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A functionally dioecious climbing shrub of vigorous growth; sterile branchlets densely covered with shaggy reddish hairs; flowering shoots more downy. Leaves of the sterile shoots heart-shaped, pointed, from 5 to 8 in. long and from 4 to 7 in. wide; margins set with stiff hairs; upper surface dark green, slightly hairy; lower surface densely clothed with greyish tufted hairs, the midrib, veins, and stalk having larger reddish hairs like those of the young shoots. On the flowering shoots the leaves are shorter and proportionately broader, 2 to 4 in. long, 3 to 5 in. wide, somewhat orbicular, but deeply notched at the top and bottom. Flowers 11⁄2 in. across, at first white, then buff-yellow; produced on short branches from the year-old wood; calyx with five roundish woolly lobes; petals obovate; stamens very numerous. Fruit of the size and shape of a walnut, covered more or less with reddish-brown hairs, and of a very agreeable flavour. Bot. Mag., t. 8538.
This remarkably handsome climber was first brought to the notice of Europeans by Robert Fortune in 1847, when he was travelling in China on behalf of the Royal Horticultural Society. It was later seen by Maries in Japan, but did not reach cultivation until 1900, when seeds were sent from China by Wilson, who had collected it in Hupeh. It is quite hardy and is succeeding well in England where it has borne fruit frequently. Although hermaphrodite forms may exist, fruit is only reliably produced if plants of the two sexes are grown close together. The ‘chinese gooseberries’ sometimes to be seen in greengrocers’ shops are raised from named clones of A. chinensis, mainly in New Zealand. Some of these are available in the trade in this country. These fruits are also known as ‘Kiwi berries’.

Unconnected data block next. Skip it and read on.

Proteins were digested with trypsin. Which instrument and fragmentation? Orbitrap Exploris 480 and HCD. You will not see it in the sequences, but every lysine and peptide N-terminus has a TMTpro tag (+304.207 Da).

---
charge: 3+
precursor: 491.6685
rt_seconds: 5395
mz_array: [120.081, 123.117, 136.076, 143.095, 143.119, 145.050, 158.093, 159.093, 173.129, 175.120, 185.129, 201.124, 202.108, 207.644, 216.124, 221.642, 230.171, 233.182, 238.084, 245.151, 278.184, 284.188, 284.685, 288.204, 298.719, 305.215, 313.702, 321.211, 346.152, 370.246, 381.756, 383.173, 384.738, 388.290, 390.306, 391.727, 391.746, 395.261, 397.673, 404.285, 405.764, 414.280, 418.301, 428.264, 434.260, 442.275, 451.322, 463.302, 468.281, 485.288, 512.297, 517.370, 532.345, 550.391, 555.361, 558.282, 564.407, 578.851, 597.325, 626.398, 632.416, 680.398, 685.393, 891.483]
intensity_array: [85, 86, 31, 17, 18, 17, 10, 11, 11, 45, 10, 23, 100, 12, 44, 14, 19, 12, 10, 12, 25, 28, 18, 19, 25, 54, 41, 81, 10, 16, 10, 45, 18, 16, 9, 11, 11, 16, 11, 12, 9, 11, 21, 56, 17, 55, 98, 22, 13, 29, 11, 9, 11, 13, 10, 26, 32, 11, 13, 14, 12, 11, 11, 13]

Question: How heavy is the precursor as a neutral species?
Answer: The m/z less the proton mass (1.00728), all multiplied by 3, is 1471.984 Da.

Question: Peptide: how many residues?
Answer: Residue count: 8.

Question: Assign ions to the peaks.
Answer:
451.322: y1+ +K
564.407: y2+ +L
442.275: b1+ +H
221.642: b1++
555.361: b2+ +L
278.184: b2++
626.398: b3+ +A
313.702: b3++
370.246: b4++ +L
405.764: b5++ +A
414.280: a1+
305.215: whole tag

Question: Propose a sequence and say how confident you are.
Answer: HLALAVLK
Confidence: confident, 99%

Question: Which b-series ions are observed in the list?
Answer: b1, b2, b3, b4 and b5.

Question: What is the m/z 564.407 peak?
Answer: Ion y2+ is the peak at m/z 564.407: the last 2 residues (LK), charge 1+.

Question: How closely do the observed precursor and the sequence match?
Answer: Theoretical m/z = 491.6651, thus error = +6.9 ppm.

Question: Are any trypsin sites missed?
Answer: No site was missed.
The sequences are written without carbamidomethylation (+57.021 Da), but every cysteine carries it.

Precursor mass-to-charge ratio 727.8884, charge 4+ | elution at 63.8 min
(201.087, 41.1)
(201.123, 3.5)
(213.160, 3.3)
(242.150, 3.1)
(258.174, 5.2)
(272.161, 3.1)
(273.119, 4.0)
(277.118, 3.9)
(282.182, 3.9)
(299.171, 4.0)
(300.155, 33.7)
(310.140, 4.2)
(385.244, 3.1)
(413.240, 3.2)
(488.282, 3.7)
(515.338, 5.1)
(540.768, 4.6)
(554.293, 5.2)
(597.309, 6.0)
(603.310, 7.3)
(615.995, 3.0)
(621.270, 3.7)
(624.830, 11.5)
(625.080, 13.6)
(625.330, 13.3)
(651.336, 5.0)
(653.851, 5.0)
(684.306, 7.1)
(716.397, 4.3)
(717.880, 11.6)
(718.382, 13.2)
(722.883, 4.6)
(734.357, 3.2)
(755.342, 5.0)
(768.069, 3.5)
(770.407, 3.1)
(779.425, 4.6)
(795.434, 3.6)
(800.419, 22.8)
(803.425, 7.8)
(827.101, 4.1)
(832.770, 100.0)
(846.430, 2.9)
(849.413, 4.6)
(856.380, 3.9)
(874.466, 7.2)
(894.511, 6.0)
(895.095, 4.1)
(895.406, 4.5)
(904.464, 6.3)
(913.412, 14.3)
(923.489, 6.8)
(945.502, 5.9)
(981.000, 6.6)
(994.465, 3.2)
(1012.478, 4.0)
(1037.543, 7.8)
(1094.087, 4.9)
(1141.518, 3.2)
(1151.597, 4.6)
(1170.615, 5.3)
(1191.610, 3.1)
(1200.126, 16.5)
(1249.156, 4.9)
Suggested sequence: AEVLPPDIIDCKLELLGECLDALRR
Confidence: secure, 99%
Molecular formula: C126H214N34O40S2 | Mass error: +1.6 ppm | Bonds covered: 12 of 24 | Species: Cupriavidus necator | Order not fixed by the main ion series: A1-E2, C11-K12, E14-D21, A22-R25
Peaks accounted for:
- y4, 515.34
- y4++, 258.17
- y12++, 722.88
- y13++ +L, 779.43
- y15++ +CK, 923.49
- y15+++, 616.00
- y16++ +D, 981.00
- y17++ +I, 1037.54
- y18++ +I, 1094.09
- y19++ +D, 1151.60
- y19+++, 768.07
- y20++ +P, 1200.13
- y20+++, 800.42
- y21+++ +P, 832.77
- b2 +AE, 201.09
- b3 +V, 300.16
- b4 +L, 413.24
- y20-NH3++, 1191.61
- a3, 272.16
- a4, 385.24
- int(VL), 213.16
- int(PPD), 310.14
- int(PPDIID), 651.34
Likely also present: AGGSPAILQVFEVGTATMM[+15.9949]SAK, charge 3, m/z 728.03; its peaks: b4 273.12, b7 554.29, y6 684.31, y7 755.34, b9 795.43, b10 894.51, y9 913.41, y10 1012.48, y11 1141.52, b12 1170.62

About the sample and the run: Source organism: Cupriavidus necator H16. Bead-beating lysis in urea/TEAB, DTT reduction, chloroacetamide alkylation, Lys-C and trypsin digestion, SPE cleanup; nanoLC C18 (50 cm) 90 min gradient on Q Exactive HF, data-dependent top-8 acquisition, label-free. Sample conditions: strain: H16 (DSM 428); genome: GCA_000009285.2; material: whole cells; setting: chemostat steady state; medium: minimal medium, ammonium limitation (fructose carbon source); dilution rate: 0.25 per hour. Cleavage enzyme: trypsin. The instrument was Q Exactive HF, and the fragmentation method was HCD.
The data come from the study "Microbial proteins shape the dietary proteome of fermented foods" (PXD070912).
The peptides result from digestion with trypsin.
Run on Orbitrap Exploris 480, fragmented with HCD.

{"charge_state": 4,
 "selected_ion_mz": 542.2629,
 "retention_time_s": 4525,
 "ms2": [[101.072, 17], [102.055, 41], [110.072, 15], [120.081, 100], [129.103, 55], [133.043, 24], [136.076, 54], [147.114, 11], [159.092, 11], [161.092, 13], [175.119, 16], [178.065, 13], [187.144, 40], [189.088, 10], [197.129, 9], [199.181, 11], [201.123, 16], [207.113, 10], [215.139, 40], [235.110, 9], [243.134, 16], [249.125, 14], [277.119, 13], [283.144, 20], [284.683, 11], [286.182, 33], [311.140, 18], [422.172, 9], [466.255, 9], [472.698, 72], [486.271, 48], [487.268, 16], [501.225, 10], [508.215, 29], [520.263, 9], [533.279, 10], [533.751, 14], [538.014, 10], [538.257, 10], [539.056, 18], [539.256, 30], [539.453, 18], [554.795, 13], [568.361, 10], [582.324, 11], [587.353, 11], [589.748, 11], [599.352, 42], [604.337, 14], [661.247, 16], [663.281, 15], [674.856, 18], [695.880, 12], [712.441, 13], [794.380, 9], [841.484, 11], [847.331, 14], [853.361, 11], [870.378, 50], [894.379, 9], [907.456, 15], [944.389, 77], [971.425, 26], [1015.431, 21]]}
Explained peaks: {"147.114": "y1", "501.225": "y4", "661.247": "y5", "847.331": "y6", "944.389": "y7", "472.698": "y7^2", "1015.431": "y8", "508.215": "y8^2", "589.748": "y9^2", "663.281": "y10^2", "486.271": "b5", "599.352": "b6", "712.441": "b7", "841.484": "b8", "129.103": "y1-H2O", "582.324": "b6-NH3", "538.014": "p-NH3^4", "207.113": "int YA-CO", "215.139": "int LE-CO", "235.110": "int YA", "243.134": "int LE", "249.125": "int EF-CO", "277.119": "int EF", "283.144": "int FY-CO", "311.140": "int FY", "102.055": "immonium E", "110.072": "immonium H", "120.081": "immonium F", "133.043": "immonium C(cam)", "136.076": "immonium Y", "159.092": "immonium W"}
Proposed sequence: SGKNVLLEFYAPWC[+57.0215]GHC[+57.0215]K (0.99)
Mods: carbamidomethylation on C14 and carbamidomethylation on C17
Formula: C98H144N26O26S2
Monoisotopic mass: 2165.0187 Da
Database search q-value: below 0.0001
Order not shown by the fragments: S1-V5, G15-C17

Although hermaphrodite clones of this species exist and have borne fruit, the only way to produce kiwi fruits of good quality is to grow a selected female clone with a male that flowers at the same time. Several clones have been named in New Zealand, the best of which is considered to be ‘Hayward’, which is the main commercial variety. Under plantation conditions one male to five or six females is sufficient, but nurserymen in this country usually offer sets of two females and one male. Insect-pollination is relied on in New Zealand plantations, but it should be borne in mind that complete pollination is necessary for the development of full-sized fruits. The fruits ripen so late in the autumn that cultivation in the open ground is unlikely to be a success in Britain, except in localities and exposures suitable for vineyards. And it should be added that although A. chinensis does not have the reputation for being calcifuge, trials in Germany have shown that an acid soil is essential, since plants become chlorotic at a pH of over 6.
For the introduction of A. chinensis to New Zealand, see the interesting article by A. R. Ferguson in Arnoldia, Vol. 43, pp. 24-35 (1983). Propagation is discussed by Philip McMillan Browse in The Plantsman, Vol. 6, pp. 167-80.
Kiwi fruits are now being grown commercially in the USA and on the continent, and a small crop of good quality is being produced under glass in Guernsey.